ZERBINETTA [sotto voce]: She didn't raise her head once!
HARLEKIN [the same]: It's all no use.
I felt as much while I was singing.
ZERBINETTA: You're quite upset.
HARLEKIN: Never have I been so moved by any human being.
ZERBINETTA: You're the same about every woman.
HARLEKIN: And aren't you the same about every man?

(6) Ariadne's monologue, part 2: "Es gibt ein Reich, wo alles rein ist"

ARIADNE: There is a realm where all is pure:
it has a name too: Realm of Death.
[Rises from the ground.]
Here nothing is pure.
All is finished here.

[She pulls her robe close around her.]
But soon a messenger will draw nigh,
Hermes they call him.
With his staff
he rules all souls:
Like birds on the wing,
like dry leaves,
he drives them before him.
Thou beautiful, serene god!
See! Ariadne awaits!

Oh, my heart must be cleansed
of all wild grief,
then your presence will call me,
your footsteps will approach my cave,
darkness will cover my eyes,
your hand will touch my heart.
In the beautiful festal robes
that my mother bequeathed me
my body will remain;
the silent cave will be my tomb.
But mutely my soul
will follow its new lord,
as a light leaf in the wind
flutters downward, gladly falling.
Darkness will cover my eyes
and fill my heart;
this body will remain,
richly adorned and all alone.

You will set me free,
give me to myself,
this burdensome life,
take it from me.
I will lose myself entirely in you;
with you Ariadne will abide.
[She stands lost in thought.]
-- English translation of texts by Peggie Cochrane

Erika Wustmann (s), Najade; Annelies Burmeister (ms), Dryade; Adele Stolte (s), Echo; Gundula Janowitz (s), Ariadne; Hermann Prey (b), Harlekin; Sylvia Geszty (s), Zerbinetta; Hans-Joachim Rotzsch (t), Brighella; Siegfried Vogel (bs), Truffaldin; Peter Schreier (t), Scaramuccio; Staatskapelle Dresden, Rudolf Kempe, cond. EMI, recorded 1967
[(1)-(6) tracks 1-6]

Mimi Coertse (s), Najade; Hilde Rössl-Majdan (ms), Dryade; Liselotte Maikl (s), Echo; Leonie Rysanek (s), Ariadne; Walter Berry (b), Harlekin; Roberta Peters (s), Zerbinetta; Murray Dickie (t), Brighella; Gunter Adam (bs), Truffaldin; Kurt Equiluz (t), Scaramuccio; Vienna Philharmonic, Erich Leinsdorf, cond. RCA-Decca, recorded 1958
[(1) start; (2) 3:38; (3) 7:30; (4) 10:15; (5) 16:00; (6) 18:53]

Eleanor Bergquist (s), Najade; Gwendolyn Jones (ms), Dryade; Pamela South (s), Echo; Leontyne Price (s), Ariadne; Dale Duesing (b), Harlekin; Ruth Welting (s), Zerbinetta; Robert Johnson (t), Brighella; Alexander Malta (bs), Truffaldin; Joseph Frank (t), Scaramuccio; San Francisco Opera Orchestra, János Ferencsik, cond. Live performance, Oct. 28, 1977
[(1) track 1; (2) track 2; (3) track 3; (4)-(5) track 4; (6) track 5]

Deborah Cook (s), Najade; Enid Hartle (ms), Dryade; Norma Burrowes (s), Echo; Leontyne Price (s), Ariadne; Barry McDaniel (b), Harlekin; Edita Gruberová (s), Zerbinetta; Gerhard Unger (t), Brighella; Manfred Jungwirth (bs), Truffaldin; Kurt Equiluz (t), Scaramuccio; London Philharmonic Orchestra, Sir Georg Solti, cond. Decca, recorded November 1977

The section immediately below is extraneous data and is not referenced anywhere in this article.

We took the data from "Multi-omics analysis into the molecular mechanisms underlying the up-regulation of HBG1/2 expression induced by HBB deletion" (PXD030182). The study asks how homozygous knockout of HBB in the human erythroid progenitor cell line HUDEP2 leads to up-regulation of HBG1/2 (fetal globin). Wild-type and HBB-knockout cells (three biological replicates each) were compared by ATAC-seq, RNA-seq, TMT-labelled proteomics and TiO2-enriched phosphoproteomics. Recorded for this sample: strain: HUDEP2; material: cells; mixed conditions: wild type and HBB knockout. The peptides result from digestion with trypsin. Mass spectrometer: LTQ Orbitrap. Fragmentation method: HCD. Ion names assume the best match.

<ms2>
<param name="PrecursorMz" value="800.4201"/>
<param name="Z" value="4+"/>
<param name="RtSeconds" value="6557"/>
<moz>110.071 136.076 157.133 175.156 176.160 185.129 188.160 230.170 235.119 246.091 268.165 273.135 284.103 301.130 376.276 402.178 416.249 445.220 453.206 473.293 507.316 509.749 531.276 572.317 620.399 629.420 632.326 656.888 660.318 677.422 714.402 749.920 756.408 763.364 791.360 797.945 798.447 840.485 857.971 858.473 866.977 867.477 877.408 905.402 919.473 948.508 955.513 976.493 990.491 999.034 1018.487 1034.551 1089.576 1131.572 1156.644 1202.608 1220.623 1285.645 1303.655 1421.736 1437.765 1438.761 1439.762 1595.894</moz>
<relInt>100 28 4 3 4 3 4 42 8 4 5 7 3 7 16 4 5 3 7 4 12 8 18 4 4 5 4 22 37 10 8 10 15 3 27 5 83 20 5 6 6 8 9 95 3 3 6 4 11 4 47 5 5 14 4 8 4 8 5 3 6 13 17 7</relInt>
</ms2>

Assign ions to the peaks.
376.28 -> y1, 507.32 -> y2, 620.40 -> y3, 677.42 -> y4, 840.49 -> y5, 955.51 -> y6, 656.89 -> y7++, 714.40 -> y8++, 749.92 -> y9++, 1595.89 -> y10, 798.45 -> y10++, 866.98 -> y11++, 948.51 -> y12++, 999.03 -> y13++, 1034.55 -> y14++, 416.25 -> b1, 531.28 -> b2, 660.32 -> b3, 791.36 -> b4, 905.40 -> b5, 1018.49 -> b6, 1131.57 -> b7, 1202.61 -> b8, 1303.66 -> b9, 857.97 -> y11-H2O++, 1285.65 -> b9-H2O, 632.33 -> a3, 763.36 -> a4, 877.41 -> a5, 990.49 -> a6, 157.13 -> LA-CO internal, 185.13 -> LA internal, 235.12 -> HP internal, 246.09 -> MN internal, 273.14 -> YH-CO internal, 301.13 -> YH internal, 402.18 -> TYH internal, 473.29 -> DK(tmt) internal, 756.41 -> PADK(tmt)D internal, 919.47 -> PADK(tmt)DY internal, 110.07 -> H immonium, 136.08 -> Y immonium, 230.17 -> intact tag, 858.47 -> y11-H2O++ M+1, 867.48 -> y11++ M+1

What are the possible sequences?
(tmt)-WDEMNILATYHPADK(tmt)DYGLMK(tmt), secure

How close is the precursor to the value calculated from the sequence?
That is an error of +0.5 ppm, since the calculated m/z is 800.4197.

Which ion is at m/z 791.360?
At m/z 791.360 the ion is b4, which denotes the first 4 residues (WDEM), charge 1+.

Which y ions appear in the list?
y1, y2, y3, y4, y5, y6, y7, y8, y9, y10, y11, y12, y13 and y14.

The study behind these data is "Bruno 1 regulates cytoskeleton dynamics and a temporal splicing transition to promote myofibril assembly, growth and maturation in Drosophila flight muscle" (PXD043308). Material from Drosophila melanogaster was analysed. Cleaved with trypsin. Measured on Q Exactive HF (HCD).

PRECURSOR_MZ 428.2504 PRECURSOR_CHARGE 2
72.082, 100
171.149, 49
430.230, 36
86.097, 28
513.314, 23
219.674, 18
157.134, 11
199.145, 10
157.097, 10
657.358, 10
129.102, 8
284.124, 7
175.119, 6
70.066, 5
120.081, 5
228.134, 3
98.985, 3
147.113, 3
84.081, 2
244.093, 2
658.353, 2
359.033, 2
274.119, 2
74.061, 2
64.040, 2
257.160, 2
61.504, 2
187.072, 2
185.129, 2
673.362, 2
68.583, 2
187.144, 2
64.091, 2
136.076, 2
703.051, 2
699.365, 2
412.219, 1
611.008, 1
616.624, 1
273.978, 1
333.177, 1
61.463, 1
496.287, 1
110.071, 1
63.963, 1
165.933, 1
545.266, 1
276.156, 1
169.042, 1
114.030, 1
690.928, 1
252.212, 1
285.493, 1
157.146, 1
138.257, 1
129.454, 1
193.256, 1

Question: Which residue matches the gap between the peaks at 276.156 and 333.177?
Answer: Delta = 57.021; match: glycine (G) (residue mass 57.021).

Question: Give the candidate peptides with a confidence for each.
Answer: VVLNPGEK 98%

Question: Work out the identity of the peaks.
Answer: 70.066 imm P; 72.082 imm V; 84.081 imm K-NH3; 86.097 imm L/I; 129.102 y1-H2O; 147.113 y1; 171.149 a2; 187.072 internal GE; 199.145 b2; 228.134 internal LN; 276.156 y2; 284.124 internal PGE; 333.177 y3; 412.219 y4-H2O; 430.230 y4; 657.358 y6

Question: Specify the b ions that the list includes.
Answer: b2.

[(1) start; (2) 3:30; (3) 7:41; (4) 11:00; (5) 18:15; (6) 20:19]

Emmy Loose (s), Najade; Melanie Frutschnigg (ms), Dryade; Elisabeth Rutgers (s), Echo; Maria Reining (s), Ariadne; Erich Kunz (b), Harlekin; Alda Noni (s), Zerbinetta; Peter Klein (t), Brighella; Marjan Rus (bs), Truffaldin; Richard Sallaba (t), Scaramuccio; Vienna State Opera Orchestra, Karl Böhm, cond. Live performance in honor of Strauss's 80th birthday, June 11, 1944
[track 1: (1) start, (2) 3:58, (3) 8:38, (4) 11:53; track 2: (5) start; (6) 1:56]

UPDATE: A note about the recordings

We already heard Leonie Rysanek's thrilling "Es gibt ein Reich," from the Leinsdorf-RCA studio recording, in the earlier Ariadne's-monologue post, at which time I promised that we would be hearing the whole scene. I assumed nobody would mind hearing the Es gibt ein Reich" again! By virtue of the voice's natural weight and soaring upward extension, it seems to me a just about ideal Ariadne voice -- like Jessye Norman's, which we heard in both halves of the monologue, with its sumptuous lower range as a vocal bonus.

Gundula Janowitz, of course, is a representative of the lighter-weight sopranos who have made the role work, and while some listeners have been put of by the quasi-instrumental quality of the vocalism, I really loved the sound of the voice in these glory years -- and especially working with a conductor as inspiring as Rudolf Kempe in this outing, she remains for me a memorable Ariadne.

I haven't included two Leontyne Price performances because I think either is "definitive"; I would have loved, for one thing, to hear her in the role when she was younger -- as in the gleaming studio recording we heard of "Es gibt ein Reich" (and also the first two of the Four Last Songs). The San Francisco performance and the London studio recording are almost contemporary; one gets the feeling that Price headed straight from San Francisco to London to make the recording. That said, she sounds to me vocally more assured and dramatically more comfortable in the live performance, but since I had already made a file of the studio version, I decided to include both.

Finally, I'm happy to have included the excerpt from the June 1944 Vienna State Opera performance conducted by Karl Böhm to commemorate Strauss's 80th birthday, from which we've already heard the Prologue. Maria Reining, the Ariadne, was not at all surprisingly in considerably better vocal health here, at age 41, than she was in the recording for which she's surely best known, the Marschallin in the June 1954 Decca recording conducted by Erich Kleiber, when she was about to turn 51. The Ariadne seems to me an all-round lovely piece of work.